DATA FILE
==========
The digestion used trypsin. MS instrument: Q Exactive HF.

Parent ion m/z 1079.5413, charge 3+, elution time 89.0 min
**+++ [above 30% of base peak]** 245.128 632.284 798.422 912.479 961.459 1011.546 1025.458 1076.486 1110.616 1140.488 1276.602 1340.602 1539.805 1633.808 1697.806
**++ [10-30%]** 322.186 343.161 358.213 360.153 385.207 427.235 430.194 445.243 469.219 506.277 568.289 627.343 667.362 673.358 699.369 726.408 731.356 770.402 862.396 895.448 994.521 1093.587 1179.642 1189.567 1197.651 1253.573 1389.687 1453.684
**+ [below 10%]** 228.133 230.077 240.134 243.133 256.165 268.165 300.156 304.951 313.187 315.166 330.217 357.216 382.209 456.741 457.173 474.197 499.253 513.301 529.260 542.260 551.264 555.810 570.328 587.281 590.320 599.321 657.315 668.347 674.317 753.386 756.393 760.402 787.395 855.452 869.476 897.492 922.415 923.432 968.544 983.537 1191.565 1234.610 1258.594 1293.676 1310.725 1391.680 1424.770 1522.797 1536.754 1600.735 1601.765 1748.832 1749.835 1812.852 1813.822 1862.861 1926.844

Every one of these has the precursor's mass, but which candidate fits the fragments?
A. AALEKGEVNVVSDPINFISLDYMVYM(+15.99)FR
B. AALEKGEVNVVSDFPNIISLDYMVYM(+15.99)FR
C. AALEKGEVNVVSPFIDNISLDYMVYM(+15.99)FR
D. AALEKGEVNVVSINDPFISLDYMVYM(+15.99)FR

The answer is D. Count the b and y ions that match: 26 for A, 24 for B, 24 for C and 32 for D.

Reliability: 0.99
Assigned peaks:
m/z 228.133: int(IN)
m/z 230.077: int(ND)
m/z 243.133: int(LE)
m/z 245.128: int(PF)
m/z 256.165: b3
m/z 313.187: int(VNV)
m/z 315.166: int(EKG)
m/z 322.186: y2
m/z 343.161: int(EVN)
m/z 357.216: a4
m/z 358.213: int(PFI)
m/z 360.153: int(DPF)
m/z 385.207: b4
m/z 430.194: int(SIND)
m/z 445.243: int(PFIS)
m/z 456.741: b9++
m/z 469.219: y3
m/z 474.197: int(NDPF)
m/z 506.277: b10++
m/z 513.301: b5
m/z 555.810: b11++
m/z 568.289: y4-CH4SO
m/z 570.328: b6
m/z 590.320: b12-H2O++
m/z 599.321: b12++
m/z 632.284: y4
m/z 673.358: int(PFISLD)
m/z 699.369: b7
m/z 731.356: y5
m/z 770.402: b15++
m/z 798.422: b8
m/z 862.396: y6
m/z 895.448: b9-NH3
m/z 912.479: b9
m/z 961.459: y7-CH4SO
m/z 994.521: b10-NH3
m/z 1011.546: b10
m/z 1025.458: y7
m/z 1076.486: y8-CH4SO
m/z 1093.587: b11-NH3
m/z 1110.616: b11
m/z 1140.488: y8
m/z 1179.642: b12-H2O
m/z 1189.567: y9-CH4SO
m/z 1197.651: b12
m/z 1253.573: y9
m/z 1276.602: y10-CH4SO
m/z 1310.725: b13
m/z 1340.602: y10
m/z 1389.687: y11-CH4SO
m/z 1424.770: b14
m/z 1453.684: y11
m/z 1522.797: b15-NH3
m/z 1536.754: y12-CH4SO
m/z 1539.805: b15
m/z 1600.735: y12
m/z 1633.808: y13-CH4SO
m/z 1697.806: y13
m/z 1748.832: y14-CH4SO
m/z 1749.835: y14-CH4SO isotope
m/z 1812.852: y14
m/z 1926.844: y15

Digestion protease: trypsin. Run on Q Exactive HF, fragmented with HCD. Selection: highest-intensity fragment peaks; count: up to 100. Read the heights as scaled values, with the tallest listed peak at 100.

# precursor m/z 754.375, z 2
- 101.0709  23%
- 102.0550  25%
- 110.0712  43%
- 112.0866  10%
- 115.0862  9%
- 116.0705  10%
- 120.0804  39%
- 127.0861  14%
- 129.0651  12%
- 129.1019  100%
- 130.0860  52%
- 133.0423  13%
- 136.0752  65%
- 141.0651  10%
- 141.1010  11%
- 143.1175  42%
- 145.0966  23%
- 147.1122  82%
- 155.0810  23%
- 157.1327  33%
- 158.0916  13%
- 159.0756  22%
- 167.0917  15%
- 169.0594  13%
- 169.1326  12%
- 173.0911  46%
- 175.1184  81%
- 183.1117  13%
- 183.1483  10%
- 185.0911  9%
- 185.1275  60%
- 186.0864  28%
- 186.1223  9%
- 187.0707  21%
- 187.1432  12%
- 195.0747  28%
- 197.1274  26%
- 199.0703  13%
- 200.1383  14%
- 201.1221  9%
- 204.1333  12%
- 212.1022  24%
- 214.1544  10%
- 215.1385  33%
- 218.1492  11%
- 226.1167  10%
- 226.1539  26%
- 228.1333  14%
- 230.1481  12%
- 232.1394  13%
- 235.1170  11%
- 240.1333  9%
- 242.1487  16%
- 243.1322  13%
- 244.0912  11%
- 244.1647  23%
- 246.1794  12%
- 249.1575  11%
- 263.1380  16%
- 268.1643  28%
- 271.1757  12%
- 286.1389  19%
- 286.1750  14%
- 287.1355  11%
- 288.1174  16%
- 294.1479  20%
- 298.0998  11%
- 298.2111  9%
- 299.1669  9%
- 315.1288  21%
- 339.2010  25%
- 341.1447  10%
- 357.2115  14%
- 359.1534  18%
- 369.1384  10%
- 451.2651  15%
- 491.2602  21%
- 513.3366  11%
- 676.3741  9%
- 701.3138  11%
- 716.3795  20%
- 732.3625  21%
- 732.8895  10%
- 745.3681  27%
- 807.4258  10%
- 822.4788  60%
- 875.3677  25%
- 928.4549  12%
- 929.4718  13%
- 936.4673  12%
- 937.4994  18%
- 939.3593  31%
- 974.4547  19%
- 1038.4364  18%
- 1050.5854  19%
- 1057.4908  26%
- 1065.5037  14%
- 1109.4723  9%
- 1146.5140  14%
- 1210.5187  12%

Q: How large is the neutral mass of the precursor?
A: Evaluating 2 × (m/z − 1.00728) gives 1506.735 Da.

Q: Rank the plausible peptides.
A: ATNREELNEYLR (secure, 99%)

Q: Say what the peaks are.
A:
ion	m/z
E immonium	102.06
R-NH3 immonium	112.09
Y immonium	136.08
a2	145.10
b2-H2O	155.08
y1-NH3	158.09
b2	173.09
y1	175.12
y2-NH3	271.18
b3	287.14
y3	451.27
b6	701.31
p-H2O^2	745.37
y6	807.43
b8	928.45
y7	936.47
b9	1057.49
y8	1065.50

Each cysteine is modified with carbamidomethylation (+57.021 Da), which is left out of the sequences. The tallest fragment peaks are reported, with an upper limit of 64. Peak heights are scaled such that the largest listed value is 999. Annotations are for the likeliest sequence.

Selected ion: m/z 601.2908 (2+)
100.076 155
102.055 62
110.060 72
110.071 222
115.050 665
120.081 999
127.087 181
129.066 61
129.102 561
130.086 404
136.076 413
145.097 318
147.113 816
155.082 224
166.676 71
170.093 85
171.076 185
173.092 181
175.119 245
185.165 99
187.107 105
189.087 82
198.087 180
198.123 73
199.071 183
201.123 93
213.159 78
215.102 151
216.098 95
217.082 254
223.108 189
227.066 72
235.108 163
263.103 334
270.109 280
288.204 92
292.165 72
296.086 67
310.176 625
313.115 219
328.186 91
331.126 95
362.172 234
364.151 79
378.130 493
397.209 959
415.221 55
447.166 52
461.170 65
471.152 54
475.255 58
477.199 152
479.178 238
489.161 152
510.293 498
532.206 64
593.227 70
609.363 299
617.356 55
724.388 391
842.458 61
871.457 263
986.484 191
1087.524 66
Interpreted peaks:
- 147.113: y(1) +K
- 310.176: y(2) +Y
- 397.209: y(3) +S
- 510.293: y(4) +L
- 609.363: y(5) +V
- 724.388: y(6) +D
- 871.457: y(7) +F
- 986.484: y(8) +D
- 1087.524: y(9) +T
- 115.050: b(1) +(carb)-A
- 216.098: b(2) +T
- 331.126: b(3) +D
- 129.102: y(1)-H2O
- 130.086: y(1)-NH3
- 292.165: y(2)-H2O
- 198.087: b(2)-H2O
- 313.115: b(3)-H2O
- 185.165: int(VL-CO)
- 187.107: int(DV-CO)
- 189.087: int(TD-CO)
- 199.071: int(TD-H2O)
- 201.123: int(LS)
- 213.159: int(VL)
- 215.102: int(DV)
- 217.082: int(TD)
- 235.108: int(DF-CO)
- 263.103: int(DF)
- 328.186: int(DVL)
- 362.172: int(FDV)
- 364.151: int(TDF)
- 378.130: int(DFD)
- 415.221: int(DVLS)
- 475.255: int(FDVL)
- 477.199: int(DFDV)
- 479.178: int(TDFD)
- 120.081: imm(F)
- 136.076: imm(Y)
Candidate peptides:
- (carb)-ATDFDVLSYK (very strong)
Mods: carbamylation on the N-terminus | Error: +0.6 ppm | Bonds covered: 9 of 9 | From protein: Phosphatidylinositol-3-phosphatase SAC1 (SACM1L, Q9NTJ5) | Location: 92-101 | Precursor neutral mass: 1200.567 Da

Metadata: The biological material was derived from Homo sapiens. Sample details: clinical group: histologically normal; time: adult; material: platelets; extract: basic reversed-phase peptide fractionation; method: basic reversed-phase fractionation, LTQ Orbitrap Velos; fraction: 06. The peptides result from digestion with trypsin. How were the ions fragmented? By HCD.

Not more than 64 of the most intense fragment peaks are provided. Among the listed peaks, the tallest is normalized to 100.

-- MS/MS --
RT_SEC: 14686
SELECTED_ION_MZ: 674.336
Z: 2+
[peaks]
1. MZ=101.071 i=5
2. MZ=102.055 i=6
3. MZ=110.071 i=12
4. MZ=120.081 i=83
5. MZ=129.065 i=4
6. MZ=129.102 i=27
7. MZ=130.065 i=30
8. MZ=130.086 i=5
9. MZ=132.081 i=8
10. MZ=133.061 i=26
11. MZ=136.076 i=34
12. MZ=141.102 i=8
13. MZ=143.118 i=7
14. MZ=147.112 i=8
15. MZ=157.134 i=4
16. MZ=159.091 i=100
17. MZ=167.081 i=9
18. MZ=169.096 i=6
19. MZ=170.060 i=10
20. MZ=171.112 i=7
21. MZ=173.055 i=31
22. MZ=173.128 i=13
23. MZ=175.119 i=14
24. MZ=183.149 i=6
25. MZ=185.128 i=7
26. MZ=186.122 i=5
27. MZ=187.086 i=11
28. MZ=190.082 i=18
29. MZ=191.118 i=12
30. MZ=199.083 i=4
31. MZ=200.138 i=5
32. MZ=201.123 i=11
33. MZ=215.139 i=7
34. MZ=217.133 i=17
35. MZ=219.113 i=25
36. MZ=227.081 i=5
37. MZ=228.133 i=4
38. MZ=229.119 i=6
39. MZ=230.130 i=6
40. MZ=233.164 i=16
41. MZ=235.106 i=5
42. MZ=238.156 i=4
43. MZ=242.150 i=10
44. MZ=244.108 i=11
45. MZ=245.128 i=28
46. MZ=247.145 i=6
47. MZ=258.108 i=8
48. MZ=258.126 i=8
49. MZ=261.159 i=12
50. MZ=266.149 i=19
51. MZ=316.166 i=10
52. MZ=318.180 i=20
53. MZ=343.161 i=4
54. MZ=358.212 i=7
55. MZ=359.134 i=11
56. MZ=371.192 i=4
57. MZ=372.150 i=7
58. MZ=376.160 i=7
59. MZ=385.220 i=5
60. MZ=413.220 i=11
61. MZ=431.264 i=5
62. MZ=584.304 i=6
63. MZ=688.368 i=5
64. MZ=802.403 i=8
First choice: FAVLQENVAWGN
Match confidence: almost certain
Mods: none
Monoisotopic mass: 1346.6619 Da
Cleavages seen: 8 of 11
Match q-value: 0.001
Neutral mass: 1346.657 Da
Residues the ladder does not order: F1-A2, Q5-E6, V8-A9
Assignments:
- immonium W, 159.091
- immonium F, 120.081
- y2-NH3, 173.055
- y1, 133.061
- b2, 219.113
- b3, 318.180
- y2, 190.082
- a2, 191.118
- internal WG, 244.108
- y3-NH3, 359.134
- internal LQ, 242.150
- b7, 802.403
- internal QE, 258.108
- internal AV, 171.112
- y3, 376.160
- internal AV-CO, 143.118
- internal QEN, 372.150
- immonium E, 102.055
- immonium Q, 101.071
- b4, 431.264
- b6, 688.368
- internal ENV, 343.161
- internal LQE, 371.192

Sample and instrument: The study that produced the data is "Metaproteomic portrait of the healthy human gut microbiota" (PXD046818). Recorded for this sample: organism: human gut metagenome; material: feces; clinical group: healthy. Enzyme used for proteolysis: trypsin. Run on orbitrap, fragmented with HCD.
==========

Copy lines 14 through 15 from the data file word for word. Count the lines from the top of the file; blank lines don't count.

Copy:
m/z 228.133: int(IN)
m/z 230.077: int(ND)